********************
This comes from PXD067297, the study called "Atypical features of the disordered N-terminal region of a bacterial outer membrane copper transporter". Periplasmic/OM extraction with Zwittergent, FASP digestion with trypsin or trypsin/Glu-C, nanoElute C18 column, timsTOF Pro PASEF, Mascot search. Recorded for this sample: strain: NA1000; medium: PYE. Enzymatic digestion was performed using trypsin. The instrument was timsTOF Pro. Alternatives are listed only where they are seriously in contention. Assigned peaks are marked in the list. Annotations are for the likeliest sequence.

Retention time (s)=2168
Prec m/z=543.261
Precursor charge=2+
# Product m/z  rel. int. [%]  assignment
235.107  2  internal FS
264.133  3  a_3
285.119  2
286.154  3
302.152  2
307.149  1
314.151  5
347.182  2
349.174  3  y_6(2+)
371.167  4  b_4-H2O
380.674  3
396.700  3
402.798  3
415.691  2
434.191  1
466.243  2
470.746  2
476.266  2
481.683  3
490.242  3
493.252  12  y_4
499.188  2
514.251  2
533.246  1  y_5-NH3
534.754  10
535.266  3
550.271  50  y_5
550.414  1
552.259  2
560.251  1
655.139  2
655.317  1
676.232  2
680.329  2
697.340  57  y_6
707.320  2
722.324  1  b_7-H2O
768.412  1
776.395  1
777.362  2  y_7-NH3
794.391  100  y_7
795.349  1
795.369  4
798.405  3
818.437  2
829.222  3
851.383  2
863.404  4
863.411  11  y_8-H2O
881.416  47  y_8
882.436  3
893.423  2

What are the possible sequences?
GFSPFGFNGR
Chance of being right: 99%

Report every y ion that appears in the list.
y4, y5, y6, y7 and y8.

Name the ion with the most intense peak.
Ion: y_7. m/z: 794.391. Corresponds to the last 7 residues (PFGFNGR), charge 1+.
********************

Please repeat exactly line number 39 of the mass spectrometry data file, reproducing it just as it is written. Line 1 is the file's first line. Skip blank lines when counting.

680.329  2